Conflict resolution starts from within. With a simple state-of-mind check. Are we in shape to find a solution? Or mentally force the opponent to capitulate? Preemptively wish them misfortunes for opposing us in the first place? Or fear undesired outcomes?
If we feel the agitation is there, our mind is restlessly mulling over scenarios, then it might be worth taking a time-out.
Dysfunctional negotiating skills
Destructive emotions undermine our ability to reason, listen and hear other people, empathize, communicate or persuade. It is hard to remain creative and see the full picture when we are ablaze with a single desire to crush the other party. Or afraid of them crushing us.
Let’s also consider the contagious nature of our emotions. If we put ourselves in the shoes of our “opponent”: would we be willing to cooperate, share and look for a win-win with a person who’s obviously angry with us, implicitly wishing to control or harm our interests?
Power of presence
The good news about emotional contagion is if we are genuinely balanced and compassionate, it is much easier for the “opponent” to tune in, cool off and become reasonable too. It takes becoming balanced full-time though. One cannot indulge in destructive emotions 24/7 and then suddenly suppress them at will to win an argument.
Faking “caring” for the interests of others, a “compassionate”, “friendly” attitude normally makes things worse. The effort to suppress adverse emotions and demonstrate “kindness” increases tension. If it is recognized, it will further undermine our credibility. If provoked, it may lead to an outburst.
Mutual emotional predispositions
If we confront someone prone to fear or anger like we are, an emotional resonance is usually what follows. Agitation escalates for both parties. Hence, extra precautions, monitoring, and a mitigation strategy might be required when dealing with a mirroring person. Especially, if there is a history of prior arguments.
Are no different. Same rules apply when we confront someone digitally. Obviously, the sensory inputs are limited to text and digital means. But the last mile of its interpretation and our further response is up to us. Or our emotional “black box”.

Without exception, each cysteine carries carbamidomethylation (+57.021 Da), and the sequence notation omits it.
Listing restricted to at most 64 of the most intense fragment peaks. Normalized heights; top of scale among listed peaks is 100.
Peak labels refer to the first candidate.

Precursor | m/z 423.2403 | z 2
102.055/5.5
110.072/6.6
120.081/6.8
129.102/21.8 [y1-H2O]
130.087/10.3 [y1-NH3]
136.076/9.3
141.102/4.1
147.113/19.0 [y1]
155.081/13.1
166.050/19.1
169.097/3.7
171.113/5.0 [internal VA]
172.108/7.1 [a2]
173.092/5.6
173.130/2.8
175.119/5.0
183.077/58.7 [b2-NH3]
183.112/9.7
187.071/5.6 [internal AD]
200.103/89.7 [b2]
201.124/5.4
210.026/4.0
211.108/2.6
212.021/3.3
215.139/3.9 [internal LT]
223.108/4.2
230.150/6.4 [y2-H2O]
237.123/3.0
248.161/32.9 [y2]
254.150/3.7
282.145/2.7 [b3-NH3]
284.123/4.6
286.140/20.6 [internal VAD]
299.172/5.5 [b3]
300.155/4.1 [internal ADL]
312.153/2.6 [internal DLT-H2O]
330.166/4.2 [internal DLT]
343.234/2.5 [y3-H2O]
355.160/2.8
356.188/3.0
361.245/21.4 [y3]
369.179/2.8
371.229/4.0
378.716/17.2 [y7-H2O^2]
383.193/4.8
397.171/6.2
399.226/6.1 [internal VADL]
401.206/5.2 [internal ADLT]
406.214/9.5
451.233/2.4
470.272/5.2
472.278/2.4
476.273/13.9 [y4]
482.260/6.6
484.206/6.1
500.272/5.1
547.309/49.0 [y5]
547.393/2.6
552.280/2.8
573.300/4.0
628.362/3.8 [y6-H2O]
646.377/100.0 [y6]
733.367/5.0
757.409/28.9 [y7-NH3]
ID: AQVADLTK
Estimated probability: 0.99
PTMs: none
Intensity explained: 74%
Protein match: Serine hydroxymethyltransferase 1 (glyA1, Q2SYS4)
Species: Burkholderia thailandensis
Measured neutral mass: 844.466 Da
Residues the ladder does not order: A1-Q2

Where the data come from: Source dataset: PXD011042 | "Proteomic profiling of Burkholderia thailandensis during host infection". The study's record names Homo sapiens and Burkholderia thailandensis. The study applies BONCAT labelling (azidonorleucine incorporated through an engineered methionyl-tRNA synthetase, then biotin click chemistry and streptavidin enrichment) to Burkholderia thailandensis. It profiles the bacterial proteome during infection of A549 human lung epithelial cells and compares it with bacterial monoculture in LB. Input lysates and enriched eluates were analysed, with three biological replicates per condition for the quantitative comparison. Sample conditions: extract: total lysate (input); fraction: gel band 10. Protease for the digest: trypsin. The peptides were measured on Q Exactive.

“Winning” the argument
The person with less emotional agitation usually has higher chances of “winning” the argument.
“He will win who, prepared himself…”, Sun Tzu.
Preparation is the key. If we find ourselves ablaze in the middle of a heated argument… Our chances of using any clever advice or tip for “successful conflict resolution” are minimal. Considerable mind training is required for each specific context that triggers our destructive responses. So conflict resolution skills are functional, effective in challenging circumstances.
Example: client complaint at work
An example of a non-real time, not in-person case we can use as a training exercise. We receive an email with a client complaint about our work. If all we feel is a wave of outrage about their ridiculous claims magnified by our fear of losing the client, job, etc… Making us draw the imaginary sword and put on shiny armor either to defend our dignity or attack the people responsible… Well, it might be worthwhile to count to 10 before responding or better still, if possible, take the time to tackle the emotion first. If we are successful, the email might present itself in a totally different light. The quality of our response goes without saying…
A minute of mindfulness
What would we see in this situation if we took a look inside?
Why did we get offended, feel unfairly treated? Did the client actually attack us? Or was it our reaction to anyone claiming our work was imperfect? Even if the client did cross the line… Is it a sufficient cause for our emotional response? Is there an unhealthy habit to consider and work with? How do we usually respond to criticism? Or maybe there is a conflict debt with the client to clear?
Sometimes, for insubstantial issues, just locating the source of a destructive emotion brings it to dissolution. However, if the unwanted state of mind persists, it might require additional effort. Not that we normally have time for mindful exploration and reframing in the middle of a busy working day… But even post-factum processing of heated arguments is a way to make the next ones more reasonable.